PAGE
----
See-Through Sensors Hide Eye-Tracking in Plain Sight

Graphene and quantum dots turn electronics transparent

3 min read

Close-up of a man's eye holding tweezers with a semitransparent square of material in front of it.

An 8-by-8 array of photodetectors made of graphene and quantum dots is barely visible on a piece of clear quartz, and could lead to eye-tracking applications in which image sensors go right in front of the eye instead of to the side as they are in today’s devices.

ACS Photonics

The list of applications for eye-tracking technology has grown long in recent years with virtual-reality and augmented-reality devices, systems that make driving safer and more efficient, hands-free control of computers and assistive communication devices, and detection of diseases.

Gaze tracking today relies on bulky, opaque silicon-based image sensors mounted at an angle, away from the user’s direct line of sight to avoid distraction. Now a team of researchers from The Barcelona Institute of Science and Technology and Barcelona-based startup Qurv Technologies have made flexible, nearly transparent image sensors that could be hidden in plain sight.

“You could have phones or laptops where the entire screen is a sensor to detect hand movements. Mirrors or shop windows could have smart sensors and cameras integrated into the glass to sense human gestures.”
—Frank Koppens, Barcelona Institute of Science and Technology

The sensors, made of graphene and quantum dots, could be integrated directly onto eyeglasses or curved windshields, placed right in front of a user’s eyes. This could make eye-tracking hardware less bulky, improve the accuracy of gaze detection, and reduce computational complexity, says Frank Koppens, who co-led the research published in ACS Photonics and cofounded Qurv in 2020.

A tehnical diagram showing a pair of glasses, with an inset of a electronics array in the glass, and an electronics diagram .Qurv Technologies

“Integrating photodetectors into glass is simply not possible with conventional materials,” Koppens says. The semi-transparent sensor could be integrated into glasses, while their readout electronics are placed on the side of the frame. And the see-through image sensor could enable many other uses. “You have to fantasize,” he adds. “You could have phones or laptops where the entire screen is a sensor to detect hand movements. Mirrors or shop windows could have smart sensors and cameras integrated into the glass to sense human gestures.”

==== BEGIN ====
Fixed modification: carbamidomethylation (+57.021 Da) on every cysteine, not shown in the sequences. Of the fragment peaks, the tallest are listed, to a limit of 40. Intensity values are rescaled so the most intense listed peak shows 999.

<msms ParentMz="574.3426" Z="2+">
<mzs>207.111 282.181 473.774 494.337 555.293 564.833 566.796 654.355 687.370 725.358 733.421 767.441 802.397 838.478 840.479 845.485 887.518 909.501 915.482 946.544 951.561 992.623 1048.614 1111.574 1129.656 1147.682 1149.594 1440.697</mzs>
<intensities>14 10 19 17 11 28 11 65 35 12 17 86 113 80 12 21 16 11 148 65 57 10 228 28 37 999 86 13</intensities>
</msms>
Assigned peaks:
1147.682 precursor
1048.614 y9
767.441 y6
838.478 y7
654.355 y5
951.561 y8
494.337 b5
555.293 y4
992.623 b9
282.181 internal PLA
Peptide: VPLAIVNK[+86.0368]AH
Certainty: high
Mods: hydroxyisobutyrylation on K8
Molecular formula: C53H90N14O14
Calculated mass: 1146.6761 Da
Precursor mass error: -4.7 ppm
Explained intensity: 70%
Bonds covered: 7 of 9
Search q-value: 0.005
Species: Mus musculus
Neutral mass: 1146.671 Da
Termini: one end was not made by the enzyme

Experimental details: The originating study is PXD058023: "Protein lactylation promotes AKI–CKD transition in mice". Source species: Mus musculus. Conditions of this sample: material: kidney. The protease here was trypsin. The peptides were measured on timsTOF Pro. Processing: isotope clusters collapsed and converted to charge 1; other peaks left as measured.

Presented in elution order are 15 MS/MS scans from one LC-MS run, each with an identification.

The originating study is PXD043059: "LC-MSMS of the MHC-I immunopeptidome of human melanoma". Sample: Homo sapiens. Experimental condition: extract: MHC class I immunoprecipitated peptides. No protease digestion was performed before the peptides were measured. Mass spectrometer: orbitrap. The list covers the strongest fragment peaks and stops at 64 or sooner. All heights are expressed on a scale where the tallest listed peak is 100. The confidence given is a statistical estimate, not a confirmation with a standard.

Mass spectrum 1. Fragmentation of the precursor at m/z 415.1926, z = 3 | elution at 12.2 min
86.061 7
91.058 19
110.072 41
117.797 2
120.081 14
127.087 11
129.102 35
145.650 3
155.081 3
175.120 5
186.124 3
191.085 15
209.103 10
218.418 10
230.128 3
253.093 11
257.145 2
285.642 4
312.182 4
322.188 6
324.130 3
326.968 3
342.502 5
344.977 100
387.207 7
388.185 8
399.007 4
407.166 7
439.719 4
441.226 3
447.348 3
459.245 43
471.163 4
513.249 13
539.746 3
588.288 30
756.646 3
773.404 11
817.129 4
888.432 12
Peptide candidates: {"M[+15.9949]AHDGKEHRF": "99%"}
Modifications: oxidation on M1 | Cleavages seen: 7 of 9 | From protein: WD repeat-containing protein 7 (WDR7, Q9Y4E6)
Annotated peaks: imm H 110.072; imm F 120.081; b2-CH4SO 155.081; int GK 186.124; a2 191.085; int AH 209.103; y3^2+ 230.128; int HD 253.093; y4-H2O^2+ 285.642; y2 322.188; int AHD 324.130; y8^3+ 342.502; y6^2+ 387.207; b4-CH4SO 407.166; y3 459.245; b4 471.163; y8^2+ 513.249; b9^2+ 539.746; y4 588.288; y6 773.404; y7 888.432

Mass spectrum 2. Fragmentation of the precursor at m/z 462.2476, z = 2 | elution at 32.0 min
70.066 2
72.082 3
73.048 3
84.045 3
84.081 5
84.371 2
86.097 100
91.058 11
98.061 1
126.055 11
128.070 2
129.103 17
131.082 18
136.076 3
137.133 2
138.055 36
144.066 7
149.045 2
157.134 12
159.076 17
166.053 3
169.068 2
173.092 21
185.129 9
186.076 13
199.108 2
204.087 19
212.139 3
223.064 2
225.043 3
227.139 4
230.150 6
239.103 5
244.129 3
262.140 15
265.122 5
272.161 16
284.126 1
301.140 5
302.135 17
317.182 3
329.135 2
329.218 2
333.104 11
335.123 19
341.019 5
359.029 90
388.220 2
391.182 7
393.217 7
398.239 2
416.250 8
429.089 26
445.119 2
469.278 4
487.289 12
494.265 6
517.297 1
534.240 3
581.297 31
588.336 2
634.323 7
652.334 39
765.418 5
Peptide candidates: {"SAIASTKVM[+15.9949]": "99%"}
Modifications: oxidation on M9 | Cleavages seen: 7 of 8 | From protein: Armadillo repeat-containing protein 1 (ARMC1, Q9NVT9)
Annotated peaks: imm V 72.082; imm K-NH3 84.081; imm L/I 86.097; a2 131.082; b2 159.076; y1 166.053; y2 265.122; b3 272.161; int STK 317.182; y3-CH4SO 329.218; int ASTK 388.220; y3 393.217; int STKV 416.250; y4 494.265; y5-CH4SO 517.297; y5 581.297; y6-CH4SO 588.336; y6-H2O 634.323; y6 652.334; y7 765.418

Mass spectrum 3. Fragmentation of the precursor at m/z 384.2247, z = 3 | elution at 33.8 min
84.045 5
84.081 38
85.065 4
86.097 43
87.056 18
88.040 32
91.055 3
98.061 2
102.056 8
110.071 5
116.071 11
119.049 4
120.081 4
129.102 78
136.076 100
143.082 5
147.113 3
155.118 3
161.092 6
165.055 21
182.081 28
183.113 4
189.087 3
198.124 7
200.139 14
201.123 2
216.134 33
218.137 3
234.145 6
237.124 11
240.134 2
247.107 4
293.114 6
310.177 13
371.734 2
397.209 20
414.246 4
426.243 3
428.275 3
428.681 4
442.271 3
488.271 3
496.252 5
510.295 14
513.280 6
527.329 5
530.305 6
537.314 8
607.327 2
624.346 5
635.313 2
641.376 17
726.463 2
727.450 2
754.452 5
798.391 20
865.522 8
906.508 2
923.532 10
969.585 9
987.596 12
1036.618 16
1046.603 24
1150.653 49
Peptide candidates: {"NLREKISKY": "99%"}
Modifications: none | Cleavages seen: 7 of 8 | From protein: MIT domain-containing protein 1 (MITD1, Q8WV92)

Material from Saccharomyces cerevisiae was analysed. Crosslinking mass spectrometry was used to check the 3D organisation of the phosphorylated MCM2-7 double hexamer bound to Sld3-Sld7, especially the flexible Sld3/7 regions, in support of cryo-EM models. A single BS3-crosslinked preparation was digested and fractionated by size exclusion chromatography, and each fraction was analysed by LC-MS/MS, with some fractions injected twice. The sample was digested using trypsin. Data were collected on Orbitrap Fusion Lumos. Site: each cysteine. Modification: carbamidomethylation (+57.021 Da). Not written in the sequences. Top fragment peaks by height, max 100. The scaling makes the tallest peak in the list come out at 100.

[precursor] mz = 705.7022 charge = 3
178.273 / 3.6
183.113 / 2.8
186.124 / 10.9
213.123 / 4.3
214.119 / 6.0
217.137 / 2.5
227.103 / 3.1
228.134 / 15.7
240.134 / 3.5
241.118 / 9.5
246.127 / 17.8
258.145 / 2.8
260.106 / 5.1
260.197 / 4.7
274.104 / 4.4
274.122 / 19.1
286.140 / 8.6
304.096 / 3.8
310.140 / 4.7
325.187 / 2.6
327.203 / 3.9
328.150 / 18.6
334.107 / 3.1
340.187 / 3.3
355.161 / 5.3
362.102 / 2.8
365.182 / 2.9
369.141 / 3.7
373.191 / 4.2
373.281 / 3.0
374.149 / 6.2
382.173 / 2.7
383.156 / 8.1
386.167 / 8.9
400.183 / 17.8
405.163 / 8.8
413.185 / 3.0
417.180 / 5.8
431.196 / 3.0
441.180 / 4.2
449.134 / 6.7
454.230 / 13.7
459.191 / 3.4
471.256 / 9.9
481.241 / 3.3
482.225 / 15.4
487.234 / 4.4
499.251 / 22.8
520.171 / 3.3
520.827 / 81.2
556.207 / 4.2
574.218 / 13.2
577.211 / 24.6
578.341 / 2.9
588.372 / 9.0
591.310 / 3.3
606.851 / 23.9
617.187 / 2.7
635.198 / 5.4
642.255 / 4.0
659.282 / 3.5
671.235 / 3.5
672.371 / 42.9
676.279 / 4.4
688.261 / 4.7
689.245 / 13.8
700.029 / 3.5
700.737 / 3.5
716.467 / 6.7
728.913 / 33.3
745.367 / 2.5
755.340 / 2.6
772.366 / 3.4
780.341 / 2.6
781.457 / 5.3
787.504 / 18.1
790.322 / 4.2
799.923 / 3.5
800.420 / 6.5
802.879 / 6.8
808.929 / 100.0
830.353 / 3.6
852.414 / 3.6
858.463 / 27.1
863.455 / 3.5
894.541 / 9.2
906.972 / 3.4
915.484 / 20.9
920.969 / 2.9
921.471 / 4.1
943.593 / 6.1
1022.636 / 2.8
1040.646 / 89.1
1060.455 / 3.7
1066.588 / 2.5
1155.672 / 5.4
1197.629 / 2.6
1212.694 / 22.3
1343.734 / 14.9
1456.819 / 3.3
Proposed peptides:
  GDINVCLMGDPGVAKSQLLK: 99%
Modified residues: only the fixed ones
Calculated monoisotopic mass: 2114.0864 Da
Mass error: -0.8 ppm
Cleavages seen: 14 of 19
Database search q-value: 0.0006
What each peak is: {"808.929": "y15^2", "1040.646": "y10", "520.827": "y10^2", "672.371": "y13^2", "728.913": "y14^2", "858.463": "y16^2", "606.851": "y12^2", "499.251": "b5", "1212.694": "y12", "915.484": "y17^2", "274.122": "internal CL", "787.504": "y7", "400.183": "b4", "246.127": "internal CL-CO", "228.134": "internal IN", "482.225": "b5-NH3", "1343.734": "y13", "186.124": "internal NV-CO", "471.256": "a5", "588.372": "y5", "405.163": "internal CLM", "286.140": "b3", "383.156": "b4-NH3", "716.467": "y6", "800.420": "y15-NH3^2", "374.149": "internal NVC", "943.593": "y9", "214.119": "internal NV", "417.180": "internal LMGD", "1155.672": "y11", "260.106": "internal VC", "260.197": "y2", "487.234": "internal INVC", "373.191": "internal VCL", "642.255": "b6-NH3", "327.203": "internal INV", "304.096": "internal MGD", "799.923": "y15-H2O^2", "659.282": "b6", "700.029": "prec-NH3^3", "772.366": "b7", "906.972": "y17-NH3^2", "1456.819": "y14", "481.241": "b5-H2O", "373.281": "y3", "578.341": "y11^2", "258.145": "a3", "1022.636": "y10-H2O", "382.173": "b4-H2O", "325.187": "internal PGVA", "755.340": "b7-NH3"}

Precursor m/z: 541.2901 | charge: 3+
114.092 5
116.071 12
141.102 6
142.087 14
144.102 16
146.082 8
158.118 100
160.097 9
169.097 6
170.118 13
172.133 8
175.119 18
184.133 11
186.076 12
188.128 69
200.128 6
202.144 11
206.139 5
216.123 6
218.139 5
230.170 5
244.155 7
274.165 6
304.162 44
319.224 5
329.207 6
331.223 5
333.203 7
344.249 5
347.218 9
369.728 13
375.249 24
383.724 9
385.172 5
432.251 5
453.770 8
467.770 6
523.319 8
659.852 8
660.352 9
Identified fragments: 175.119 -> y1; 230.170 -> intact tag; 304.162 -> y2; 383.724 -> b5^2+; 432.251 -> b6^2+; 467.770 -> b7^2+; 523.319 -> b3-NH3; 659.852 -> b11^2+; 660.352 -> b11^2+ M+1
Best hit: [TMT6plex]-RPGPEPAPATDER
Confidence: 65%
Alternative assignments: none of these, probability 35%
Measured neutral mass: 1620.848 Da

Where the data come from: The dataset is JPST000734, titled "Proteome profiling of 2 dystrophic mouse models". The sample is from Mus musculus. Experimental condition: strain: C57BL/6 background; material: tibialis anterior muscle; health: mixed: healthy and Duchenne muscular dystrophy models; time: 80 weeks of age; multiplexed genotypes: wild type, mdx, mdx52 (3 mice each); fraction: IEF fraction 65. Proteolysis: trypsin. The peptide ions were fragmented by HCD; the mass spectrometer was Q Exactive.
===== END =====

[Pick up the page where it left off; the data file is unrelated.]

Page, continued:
Eye-tracking typically involves bouncing infrared light off of the user’s eyes and analyzing the reflected signals with an image-processing algorithm to measure things like eye position, movement, and pupil dilation. The light-emitting diodes and one or more infrared cameras are mounted away from eyesight, say along the top of VR/AR glasses or on the edges or corners of car windshields.

To make semi-transparent image sensors, Koppens, Qurv Chief Technology Officer Stijn Goossens and their colleagues combined the properties of two nanomaterials. Atoms-thick graphene is an excellent conductor, and is also very good at converting photons into electrons and positively charged holes. But it absorbs very little light. On the other hand, quantum dots, which are semiconductor nanocrystals, are excellent light absorbers.

So the team deposited graphene on a clear quartz substrate, and then coated it with an ultrathin layer of quantum dots just a few tens of nanometers thick. The quantum dots absorb photons and pass them on to the graphene, which converts them into voltage.

The graphene–quantum dot photodetectors are about 90 percent transparent. They absorb less light than conventional silicon photodetectors, says Koppens, so their overall performance “can never be at the same level.” But they convert the absorbed light to electrical signal with an efficiency of about 60 percent, he adds, which is “quite high, comparable to conventional silicon photodetectors, and enough for eye tracking.”

Koppens and colleagues first reported such rudimentary photodetectors a decade ago, but both efficiency and scalability have come a long way since then, he says. They now make the photodetectors with graphene grown using common vapor deposition techniques on 300-nm wafers.

As a demonstration, the researchers made an 8-by-8 array of graphene–quantum dot photodetector pixels, each 60 by 140 micrometers in size. The pixels are connected to the signal-processing electronics via wires made of indium tin oxide, a commonly used transparent electrode material. The researchers projected pixelated black and white images on the array and reconstructed them by reading the signals from each photodetector. Most of the patterns could be reconstructed by the array, but the results weren’t perfect.

There’s a lot more work needed to improve performance, Koppens says. Researchers at Qurv now plan to further improve the resolution and speed of the image sensors and develop methods to reliably make them on larger scale.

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